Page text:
Good Portuguese and Macanese food in Macau

Lagareiro-style Bacalhau, salted codfish in olive oil

I was invited by the Macau Government Tourism Office-Philippines (MGTO) together with other travel writers and bloggers for a familiarization tour to this interesting place last May and it was a beautiful experience with its cuisine, glitz and old world charm. Little Turtle’s cantonese dishes wowed us when we tried it. But discovering other aspects of Macau cuisine, beyond egg tarts and international fare, was a pleasant discovery that have parallels with our own Filipino cooking. These three restaurants showcase what Macau food is all about, with a bent on Portuguese and Macanese.

Roasted leg of lamb. CLICK TO ENLARGE

MIRAMAR is seafood heaven. No, make that Portuguese seafood heaven: occidental dishes from the colonial motherland of old, fresh from the waters with its distinct flavors and ingredients whipped up by the resident lady chef.


Bacalhau a lagareiro cooked with garlic, potatoes and swimming in olive oil. It’s rather too salty for one’s taste but it harkens to a past when the only way of preserving fish and meat is through salinization. It is similar to our own bacalao, a Spanish dish that is mostly served during Holy Week in the Philippines.

Croquettes of codfish and shrimp were also available. It’s not all about fish though as the restaurant also serve meat. We had perna de carneiro assada no forno com batata assada (oven cooked leg of lamb with roast potatoes) which was tender and succulent, one of the best dishes we had. Of course, desserts completes dinner with egg pudding and mousse de chocolate being served.

Arroz de marisco a Antonio (Antonio's seafood rice)

Antonio opening a bottle of wine with a sword. CLICK TO ENLARGE

ANTONIO is one of the best restaurants for good original Portuguese cuisine. The restaurant was established in 2007 and was given a recommendation from the prestigious Michelin in 2008. The chef has been in Macau for 13 years with his Filipino wife and living along a street known for Portuguese style old buildings.

Flan pudding. CLICK TO ENLARGE

Between bites of pata negra, that delicious southern Iberian leg of ham, we indulged on a cocktail of prawns and portuguese cheese, savored arroz de marisco a Antonio, which is really good with its plenty of fresh seafood ingredients and many other notable Portuguese meat dishes. Best of all, 75% of the ingredients are sourced from Portugal.

Like the Spaniards, the Portuguese has a sweet tooth based from the number of desserts not only in this restaurant but also in the other two. Most of these are custards called bebinca, which made me smile since in the Philippines, bibingka are rice cakes. The flan pudding was so creamy and sinful which is similar to our leche flan while an egg custard was torched infront of us to caramelize the top.

Arroz chau a portuguesa (Portuguese fried rice)

Peixe no forno a litoral (baked fresh fish). CLICK TO ENLARGE

RISTAURANTE LITORAL specializes in Macanese cuisine. It is original fusion food blending the oriental and occidental flavors. It is not just limited to Chinese and Portuguese cuisine but an amalgamation of the different dishes from Portuguese colonies in the Far East as well as India. Thus, a very eclectic fare that is so rich and robust.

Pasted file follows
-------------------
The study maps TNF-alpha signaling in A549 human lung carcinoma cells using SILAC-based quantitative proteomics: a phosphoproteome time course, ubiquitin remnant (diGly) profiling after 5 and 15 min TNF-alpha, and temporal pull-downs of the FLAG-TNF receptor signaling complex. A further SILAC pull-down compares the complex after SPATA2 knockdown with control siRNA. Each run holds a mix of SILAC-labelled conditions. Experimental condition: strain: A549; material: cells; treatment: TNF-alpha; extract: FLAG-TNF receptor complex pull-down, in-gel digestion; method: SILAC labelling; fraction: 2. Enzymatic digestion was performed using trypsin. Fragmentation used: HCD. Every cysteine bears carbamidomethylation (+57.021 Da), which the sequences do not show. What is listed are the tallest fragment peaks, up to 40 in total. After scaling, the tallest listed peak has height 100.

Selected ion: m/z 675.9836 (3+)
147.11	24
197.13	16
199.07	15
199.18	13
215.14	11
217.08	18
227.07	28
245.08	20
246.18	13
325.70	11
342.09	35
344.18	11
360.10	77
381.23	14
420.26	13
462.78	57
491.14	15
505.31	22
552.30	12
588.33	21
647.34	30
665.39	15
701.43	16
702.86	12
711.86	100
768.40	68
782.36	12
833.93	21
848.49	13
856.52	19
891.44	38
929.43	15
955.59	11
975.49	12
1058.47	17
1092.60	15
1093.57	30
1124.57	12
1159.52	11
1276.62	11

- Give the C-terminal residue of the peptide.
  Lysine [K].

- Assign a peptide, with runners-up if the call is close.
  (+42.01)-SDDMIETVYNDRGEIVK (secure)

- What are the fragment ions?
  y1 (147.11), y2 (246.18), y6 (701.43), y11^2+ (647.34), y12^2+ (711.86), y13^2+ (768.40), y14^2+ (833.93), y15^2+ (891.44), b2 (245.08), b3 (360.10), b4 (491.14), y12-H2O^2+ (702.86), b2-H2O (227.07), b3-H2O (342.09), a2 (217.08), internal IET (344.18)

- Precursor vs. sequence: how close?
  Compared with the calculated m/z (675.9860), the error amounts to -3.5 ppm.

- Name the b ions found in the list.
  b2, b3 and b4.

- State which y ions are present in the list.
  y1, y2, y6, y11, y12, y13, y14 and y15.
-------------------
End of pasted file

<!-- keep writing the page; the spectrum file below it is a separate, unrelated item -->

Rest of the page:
Pudim de oros (egg pudding). CLICK TO ENLARGE

The restaurant is one of the established and perhaps notable spot that offers Macanese cuisine. In fact, it was awarded as one of Macau’s Best Restuarants in 2009.

The ambience is old world and charming. A rather small place but still enough to provide your own personal space. But then, the food is just so memorable. There’s galinha africana (African chicken) stewed to flavorful perfection. Chamussa (curry beef cakes) reminds one of the flavors of India while the croquetes de carne are portuguese meat rolls.

Then there’s canja de galinha (chicken rice soup), caril de camarao e carne de caranguejo (curry shrimp and crabmeat) and peixe no forno a litoral (baked fresh fish) that already left us full. Not to be outdown, a flurry of desserts arrived: serradura (biscuit mouse), gelatina de coco (coconut gelatine), bebinca de leite (coconut milk custard), mousse de chocolate (chocolate mousse) and three kinds of puddings: pudim de manga, oros, and cafe (mango, egg and coffee pudding respectively.)

Macau is really a gourmand’s heaven offering a gustatory feast that is uniquely Macau.

Estan Cabigas is freelance photographer, blogger and writer based in Makati City, the Philippines. A true blue Cebuano, he makes stunning images and meaningful photo stories. His work has been published in local and international publications including National Geographic Magazine, Geo (Germany), Sunday Times Magazine (London) and other publications. He is also a peripatetic traveler and has traveled to all 81 Philippines provinces. I'm open for work, collaborations and inquiries, including hotel, restaurant and site features and reviews.


  1. pinaytraveljunkie
    May 11, 2011 @ 13:22

    Too bad we weren’t able to eat at any of these restos when we went about 2 weeks ago 🙁 Mali timing ng lakad, haha! Maybe pag nakabalik, my parents loved Macau.

  2. » The Wow Macau roundup! | Langyaw: Sojourns and Off-the-Beaten Path Travels
    May 12, 2011 @ 18:24

    […] to streetside pastelerias. It has interesting cuisine like Chinese which is predominantly southern, Portuguese and Macanese cooking as well as international fare. This is really a gourmand’s […]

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